Great news today from ESA’s Mission Science Office (MSO) – a milestone passed this week with the completion of the very last inflight session of PASSAGES, one of the European science experiments on the International Space Station. The following update was received from the MSO:
When you approach a door or any other opening, do you have any idea how your brain actually manages to decide whether you can pass through it? Obviously you do not carry around a ruler to measure how wide the opening is and then calculate and compare with your shoulder width. Your brain is apparently smarter than that! But how?
The PASSAGES experiment being done on-board the ISS is all about the strategies our brain uses in the perception of the world around us. In this experiment, we want to know if the strategies involved on Earth continue to be used when the astronaut is in a weightless environment for a long period.
In particular, we would like to know whether the fact that astronauts spend most of their time floating has an effect on their ability to judge distances and sizes, based on visual information alone. Does the lack of weight, and the lack of contact with the world generate visual illusions or errors in perception? Previous experiments on the ground and in parabolic flight suggest that it might.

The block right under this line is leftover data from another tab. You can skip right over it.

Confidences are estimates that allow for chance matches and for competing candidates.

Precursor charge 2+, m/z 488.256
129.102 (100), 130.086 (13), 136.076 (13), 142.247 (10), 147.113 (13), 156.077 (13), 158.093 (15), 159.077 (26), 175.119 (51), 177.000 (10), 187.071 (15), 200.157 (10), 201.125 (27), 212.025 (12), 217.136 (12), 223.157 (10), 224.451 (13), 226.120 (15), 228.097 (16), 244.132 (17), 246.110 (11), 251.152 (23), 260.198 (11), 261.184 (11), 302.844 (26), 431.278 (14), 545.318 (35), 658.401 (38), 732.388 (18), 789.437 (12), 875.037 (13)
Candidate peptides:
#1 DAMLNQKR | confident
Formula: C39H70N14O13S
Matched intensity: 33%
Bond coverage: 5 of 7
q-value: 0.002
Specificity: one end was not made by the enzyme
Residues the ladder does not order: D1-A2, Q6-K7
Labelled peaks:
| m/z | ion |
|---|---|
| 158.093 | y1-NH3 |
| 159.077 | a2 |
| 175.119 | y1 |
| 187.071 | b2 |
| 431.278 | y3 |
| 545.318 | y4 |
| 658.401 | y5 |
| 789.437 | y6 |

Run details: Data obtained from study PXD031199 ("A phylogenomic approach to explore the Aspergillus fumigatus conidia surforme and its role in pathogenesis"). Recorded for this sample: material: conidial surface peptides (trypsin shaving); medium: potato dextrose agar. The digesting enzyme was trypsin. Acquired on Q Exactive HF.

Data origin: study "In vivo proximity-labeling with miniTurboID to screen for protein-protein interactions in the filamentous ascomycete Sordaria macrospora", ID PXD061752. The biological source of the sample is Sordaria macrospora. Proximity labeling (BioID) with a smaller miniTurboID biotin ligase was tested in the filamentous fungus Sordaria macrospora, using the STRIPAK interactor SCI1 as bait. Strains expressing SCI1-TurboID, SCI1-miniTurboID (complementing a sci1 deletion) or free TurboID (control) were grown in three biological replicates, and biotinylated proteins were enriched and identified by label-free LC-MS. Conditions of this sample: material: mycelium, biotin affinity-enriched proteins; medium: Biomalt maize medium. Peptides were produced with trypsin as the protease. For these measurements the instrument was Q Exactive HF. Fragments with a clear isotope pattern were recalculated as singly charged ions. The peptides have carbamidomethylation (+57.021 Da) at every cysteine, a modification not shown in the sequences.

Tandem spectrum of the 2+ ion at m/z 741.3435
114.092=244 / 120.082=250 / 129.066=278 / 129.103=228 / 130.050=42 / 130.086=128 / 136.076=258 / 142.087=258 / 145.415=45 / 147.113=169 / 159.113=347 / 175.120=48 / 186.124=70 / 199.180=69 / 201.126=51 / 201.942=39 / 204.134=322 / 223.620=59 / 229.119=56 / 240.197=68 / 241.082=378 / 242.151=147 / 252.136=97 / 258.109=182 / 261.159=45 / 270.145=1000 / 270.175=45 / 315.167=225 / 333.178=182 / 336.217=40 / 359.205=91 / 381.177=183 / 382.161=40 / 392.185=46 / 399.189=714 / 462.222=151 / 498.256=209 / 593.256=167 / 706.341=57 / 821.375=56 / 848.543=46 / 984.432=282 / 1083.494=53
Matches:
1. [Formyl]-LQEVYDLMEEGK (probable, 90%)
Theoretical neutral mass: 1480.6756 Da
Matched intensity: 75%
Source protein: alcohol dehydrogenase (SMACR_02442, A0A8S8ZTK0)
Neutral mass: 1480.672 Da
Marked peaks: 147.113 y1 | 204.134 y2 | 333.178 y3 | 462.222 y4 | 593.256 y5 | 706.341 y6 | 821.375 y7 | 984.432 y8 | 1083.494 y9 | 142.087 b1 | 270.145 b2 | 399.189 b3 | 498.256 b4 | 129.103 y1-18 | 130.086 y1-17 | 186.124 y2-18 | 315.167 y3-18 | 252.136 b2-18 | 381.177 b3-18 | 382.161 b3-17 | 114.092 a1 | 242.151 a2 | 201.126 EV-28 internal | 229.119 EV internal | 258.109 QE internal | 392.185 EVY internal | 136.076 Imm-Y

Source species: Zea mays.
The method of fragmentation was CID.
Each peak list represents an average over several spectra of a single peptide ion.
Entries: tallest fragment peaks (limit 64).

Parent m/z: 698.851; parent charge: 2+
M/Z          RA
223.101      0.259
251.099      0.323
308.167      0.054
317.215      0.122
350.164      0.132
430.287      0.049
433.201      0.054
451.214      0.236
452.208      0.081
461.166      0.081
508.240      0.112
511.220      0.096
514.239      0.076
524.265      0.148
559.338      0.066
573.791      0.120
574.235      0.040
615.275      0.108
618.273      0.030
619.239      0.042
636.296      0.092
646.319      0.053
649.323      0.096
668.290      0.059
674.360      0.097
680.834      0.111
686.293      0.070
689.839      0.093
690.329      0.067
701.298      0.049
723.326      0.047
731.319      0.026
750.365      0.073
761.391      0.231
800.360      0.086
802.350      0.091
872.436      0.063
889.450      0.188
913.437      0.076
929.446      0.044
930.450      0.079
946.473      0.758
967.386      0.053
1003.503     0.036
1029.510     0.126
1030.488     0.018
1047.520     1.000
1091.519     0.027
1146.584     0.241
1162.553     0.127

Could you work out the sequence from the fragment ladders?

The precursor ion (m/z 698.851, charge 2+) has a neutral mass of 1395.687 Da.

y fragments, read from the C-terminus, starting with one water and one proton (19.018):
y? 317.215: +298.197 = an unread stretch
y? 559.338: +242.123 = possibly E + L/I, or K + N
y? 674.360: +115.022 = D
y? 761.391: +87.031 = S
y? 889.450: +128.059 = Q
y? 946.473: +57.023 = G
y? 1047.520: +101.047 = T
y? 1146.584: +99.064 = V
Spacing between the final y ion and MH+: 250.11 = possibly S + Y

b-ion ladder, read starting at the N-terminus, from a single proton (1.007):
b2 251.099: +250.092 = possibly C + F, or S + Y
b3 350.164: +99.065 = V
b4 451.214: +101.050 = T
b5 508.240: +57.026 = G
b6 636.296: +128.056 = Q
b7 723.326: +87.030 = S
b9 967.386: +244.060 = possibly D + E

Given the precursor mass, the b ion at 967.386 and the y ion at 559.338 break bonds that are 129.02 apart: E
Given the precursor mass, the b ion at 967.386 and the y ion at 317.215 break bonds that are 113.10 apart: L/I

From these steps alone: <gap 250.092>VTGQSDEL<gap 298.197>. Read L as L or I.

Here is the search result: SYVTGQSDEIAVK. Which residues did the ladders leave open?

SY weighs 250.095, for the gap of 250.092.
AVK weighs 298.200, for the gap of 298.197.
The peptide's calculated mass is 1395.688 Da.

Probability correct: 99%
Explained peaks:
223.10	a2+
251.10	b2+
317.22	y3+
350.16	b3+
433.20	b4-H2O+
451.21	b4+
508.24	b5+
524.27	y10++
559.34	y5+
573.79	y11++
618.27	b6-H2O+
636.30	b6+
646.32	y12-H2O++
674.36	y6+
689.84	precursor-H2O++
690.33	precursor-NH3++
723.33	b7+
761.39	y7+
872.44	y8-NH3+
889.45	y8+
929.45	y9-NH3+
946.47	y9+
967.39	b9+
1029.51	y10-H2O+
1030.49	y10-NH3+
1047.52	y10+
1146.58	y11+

To investigate this question, the participating crew members see 3D scenes on a laptop screen, just like a video game. The scene is a room with an opening which can vary in width. Their task is to decide if he or she could pass through the aperture without rotating or scrunching the shoulders.
The science team uses typical methods from psychophysics and manipulates several factors to investigate the strategies used by the participant. The science team will compare the performances obtained on ground with those obtained on-board the ISS. From that, the team will be able to conclude whether Earth-adapted strategies lead to modifications or maybe even errors in the perception of visual space during spaceflight.
André’s colleague Dan Burbank has performed his final PASSAGES session this week. With nine other crew members having previously participated in the experiment, Dan has concluded all in-flight activities for the PASSAGES experiment.
Of course Dan will still be doing some measurement sessions on-ground after his return to Earth. Nevertheless the champagne was set cold in the CADMOS User Support & Operations Centre where the science team was following this very last in-flight session for this experiment.
Congratulations to all involved on the completion of PASSAGES inflight activities! Looking forward to the scientific results and publications!